View Full Version : court order: how to apply
20-03-2007, 21:59 PM
I want to evict my tenant in order to be able carry out some major refurbishment work.
I've used a tenancy agreement for letting a furnished dwellinghouse on an assured shorthold tenancy under Part I of the Housing act 1988 (6 months contract) and the tenant has been living in the flat for 3 years.
I've served the tenant 2 months notice using a section 21(4)a
The notice has now expired but the tenant won't leave.
I've been told that I should apply for a court order but I am not sure how to go about it:
which forms do I have to fill in?
which court should I apply to?
do I have to notify the tenant that I'm appying for a court order?
does the section 21 expires? if so how quickly do I have to act?
Thank you very much for your support
20-03-2007, 22:21 PM
The following link will take you to a fact sheet about section 21 which you might find useful.
The first thing you need to do is to make sure you have dated your section 21 correctly, if you havn't you'd have to start all over again!
If the notice is dated correctly and your tenant hasn't vacated by the expiry date stated on the notice then you can commence legal proceedings straight away. You can download the necessary documents from the HMCS website. You can then submit the completed forms to your local County Court along with the court fee (this fee varies but in Oldham it's £150).
The factsheet will give you more info about the court routes you can use but if the tenant doesn't owe rent then the quickest way is probably by the Accelerated Possession Procedure (APP). The following link will take you to a page on HMCS website where you can read up on more info regarding the procedure.
The APP is done without you even having to go to court and can take anything up to 4 - 6 weeks. If you decide to go for a court hearing then you could actually be waiting 2 to 3mths just for a court date!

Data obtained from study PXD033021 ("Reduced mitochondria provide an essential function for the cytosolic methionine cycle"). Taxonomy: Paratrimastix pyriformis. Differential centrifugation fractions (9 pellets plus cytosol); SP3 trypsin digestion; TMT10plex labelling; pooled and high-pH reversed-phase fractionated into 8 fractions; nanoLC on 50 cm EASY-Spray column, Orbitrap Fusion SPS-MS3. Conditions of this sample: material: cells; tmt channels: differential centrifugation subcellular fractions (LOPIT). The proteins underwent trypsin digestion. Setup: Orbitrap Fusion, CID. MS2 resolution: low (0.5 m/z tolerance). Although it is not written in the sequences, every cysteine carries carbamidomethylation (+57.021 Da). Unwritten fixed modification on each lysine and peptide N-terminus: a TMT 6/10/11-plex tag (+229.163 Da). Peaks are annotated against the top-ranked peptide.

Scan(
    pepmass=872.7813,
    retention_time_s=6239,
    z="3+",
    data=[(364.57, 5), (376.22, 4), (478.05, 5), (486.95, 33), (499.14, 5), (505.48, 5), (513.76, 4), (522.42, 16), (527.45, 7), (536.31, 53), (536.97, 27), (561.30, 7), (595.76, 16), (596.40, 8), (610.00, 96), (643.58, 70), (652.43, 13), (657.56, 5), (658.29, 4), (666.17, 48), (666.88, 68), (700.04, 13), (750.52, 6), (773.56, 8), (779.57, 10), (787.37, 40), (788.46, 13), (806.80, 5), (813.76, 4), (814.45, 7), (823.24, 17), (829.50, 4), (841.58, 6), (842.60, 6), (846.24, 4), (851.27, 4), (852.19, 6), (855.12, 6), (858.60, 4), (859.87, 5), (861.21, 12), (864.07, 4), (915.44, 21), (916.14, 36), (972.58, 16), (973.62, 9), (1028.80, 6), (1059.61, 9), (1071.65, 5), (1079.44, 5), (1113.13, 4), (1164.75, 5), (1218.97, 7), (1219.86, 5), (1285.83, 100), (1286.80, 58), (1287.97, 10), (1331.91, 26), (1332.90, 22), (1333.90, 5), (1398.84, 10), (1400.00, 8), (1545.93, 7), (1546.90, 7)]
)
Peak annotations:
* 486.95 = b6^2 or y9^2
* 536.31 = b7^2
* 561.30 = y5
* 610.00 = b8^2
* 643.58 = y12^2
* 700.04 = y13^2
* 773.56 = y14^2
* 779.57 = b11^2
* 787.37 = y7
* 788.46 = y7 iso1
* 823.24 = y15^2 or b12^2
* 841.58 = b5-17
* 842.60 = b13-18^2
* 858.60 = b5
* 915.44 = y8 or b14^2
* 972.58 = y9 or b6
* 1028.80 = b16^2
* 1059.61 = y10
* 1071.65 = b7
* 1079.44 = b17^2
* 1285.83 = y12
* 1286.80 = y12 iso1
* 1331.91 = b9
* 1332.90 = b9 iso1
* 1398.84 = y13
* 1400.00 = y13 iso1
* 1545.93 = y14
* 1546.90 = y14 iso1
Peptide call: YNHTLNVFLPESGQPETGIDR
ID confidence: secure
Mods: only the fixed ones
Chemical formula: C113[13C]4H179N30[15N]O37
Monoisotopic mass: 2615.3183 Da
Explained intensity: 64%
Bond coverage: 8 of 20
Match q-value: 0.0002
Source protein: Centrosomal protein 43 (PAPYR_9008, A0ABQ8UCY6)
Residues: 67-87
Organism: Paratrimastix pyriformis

You don't mention if the tenant owes rent. If yes, you can not ask for a money order for the arrears if you go via the accelerated route.
The section 21 you have served does not have a time limit as such. However, if you enter into a new agreement with the tenant then the section 21 would be invalidated.
You don't have to tell the tenant you are going for a court order but I usually do. He's going to find out anyway when the Notice of Issue from the court drops through his letterbox.
The only other info I can think to provide at this time is - if the tenant doesn't leave on the date the court order states he should leave then you have to go back to the court and fill in more paperwork (& pay more money) to get the court bailiffs to do the honours for you. The bailiffs tend to be busy people (I can't think why.... :rolleyes:) and so that could take another two to three weeks to get organised.
Hope the info helps. Like I said - take a look at the factsheet. The site that it is on is another good place to look for information!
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